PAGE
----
We follow the evolution of the system for 500 periods of the oscillator using ordinary velocity Verlet, NAPA, and reversible NAPA. The result of the comparison of the three integrators is shown in Fig. 5 in which is plotted the energy conservation vs At as in Eq. (2.1) . We see that the reversible NAPA as given by Eq. (4.18) is highly accurate at all time steps, while the nonreversible NAPA tends to become significantly less accurate than reversible NAPA for time steps greater than about 10 - 3. This is due to the fact that nonreversible NAPA, being less stable than reversible NAPA. However, since both NAPA methods are based on analytically solvable stiff reference systems we expect them to agree well at smaller time steps, which they do. The extreme stiffness of the reference system illustrates the advantage of using a reference system algorithm over ordinary velocity Verlet
J. Chem. Phys., Vol. 97, No. 3.1 August IQ92 Downloaded 05 Jan 2006 to 128.125.52.12. Redistribution subject to AIP license or copyright, see http://jcp.aip.org/jcp/copyright.jsp
Tuckerman, Berne, and Martyna: Reversible multiple time scale MD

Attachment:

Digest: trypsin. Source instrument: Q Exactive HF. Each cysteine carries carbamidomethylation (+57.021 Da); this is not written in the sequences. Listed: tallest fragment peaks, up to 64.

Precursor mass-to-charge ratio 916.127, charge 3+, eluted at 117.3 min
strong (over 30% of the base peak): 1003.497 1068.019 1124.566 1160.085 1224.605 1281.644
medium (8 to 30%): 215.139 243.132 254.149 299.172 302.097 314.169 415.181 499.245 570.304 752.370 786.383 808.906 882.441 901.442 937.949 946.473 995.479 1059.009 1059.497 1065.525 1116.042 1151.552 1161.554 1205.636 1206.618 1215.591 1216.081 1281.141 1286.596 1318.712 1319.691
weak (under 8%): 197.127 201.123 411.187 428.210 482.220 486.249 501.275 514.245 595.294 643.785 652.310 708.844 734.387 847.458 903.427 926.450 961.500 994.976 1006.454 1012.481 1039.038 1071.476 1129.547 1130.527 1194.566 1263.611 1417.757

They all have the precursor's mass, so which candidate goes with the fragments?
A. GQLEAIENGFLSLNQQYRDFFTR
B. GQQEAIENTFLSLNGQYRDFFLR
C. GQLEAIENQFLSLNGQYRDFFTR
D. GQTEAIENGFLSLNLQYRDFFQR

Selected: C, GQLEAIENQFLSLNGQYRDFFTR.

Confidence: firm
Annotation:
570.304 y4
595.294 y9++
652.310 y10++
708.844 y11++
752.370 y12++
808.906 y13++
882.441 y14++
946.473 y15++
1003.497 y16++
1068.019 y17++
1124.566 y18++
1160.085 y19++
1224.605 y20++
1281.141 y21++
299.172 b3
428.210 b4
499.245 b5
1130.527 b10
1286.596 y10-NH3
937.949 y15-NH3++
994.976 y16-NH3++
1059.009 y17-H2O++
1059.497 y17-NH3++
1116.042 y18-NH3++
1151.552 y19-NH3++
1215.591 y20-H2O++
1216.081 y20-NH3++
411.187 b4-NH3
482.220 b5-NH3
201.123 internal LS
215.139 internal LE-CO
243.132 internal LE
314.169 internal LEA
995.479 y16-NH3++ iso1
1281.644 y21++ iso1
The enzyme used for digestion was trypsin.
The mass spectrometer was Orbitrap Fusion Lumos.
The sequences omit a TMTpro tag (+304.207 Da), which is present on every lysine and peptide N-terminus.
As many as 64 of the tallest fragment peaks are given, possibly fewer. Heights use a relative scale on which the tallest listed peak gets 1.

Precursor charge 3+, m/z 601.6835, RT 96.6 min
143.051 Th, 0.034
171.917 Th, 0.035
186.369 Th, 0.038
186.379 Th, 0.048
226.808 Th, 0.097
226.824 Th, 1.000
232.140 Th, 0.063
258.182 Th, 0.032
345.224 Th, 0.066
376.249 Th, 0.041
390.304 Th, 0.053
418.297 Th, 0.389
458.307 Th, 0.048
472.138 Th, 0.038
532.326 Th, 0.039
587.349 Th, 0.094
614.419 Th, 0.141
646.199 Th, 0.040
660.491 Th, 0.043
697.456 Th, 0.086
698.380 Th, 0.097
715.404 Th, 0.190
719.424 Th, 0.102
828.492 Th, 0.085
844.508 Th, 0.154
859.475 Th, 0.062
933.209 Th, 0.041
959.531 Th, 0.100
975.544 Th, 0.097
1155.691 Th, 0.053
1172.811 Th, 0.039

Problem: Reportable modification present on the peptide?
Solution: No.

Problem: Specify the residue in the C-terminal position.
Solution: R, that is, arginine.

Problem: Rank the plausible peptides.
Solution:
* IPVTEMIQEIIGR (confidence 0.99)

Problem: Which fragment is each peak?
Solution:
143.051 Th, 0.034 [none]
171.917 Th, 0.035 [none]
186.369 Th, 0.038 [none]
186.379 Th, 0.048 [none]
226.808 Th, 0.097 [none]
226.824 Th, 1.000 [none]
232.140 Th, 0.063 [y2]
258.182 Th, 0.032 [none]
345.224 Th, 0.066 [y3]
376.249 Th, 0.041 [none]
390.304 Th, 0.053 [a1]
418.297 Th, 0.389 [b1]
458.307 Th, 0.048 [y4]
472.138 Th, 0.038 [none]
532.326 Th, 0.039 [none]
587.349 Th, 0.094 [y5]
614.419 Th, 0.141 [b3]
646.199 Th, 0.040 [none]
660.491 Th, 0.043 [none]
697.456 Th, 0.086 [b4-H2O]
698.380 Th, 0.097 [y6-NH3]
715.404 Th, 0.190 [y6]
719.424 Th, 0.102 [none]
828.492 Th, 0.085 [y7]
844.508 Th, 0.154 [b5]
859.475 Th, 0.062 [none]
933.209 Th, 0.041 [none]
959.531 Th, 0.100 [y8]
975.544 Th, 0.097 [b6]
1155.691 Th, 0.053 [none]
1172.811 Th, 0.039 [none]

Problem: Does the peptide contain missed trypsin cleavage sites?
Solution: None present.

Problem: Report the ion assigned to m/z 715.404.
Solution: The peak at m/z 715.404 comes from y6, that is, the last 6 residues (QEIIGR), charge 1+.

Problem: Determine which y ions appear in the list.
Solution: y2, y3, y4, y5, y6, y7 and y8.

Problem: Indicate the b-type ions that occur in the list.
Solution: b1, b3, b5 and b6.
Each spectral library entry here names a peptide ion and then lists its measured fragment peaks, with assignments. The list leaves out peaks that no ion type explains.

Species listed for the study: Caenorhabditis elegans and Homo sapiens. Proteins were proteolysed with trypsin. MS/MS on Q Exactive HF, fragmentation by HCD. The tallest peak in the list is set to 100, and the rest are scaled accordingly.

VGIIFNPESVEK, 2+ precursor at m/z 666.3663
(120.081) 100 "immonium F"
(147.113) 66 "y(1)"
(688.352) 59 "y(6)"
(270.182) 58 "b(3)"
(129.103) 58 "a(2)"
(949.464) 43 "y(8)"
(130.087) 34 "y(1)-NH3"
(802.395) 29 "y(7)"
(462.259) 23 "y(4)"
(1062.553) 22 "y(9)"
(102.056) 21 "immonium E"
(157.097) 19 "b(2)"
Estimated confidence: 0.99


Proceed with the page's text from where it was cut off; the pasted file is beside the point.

1997
_.. /
C
The middle propagator in Eq. (5.2) involves the fast degrees of freedom and the short range forces acting on them and can thus be further factorized as in Eq. (4.5), whereas the middle propagator in Eq. (5.3) involves the slow degrees of freedom propagating under the short range forces and can thus be factorized as in Eq. (4.6). The overall propagator then generates a reversible double RESPA algorithm which can lead to enormous savings in CPU times. The extension of this idea to the stiff oscillator problem is straightforward. VI. REVERSIBLE ALGORITHMS FROM PREDICTORCORRECTORINTEGRATORS The use of the Liouville operator formalism to derive integrators is a somewhat novel approach. It is, however, satisfying to know that even the standard integrators of molecular dynamics can be obtained from a first principles approach. Nevertheless, it is useful to draw the connection between the Liouville operator formalism and the more conventional predictor-corrector scheme.8S In this section we 3 address this issue. The usual approach in a predictor-corrector scheme is to predict the state of the system based on the initial conditions for the current time step, and then to correct the prediction based on the forces evaluated at the predicted positions. We show that the Trotter breakup ofthe propagator is equivalent to a predictor-corrector scheme. Consider the Trotter breakup of Eq. (2.15) which yields the velocity Verlet (6.1) Mathematically, this breakup is equivalent to the following set of equations $=iF(x), dx dt = v, (6.2) eiLAf
= e(At/2)F(x)a/apeArjia/ax~(A2/2)F(x)a/ap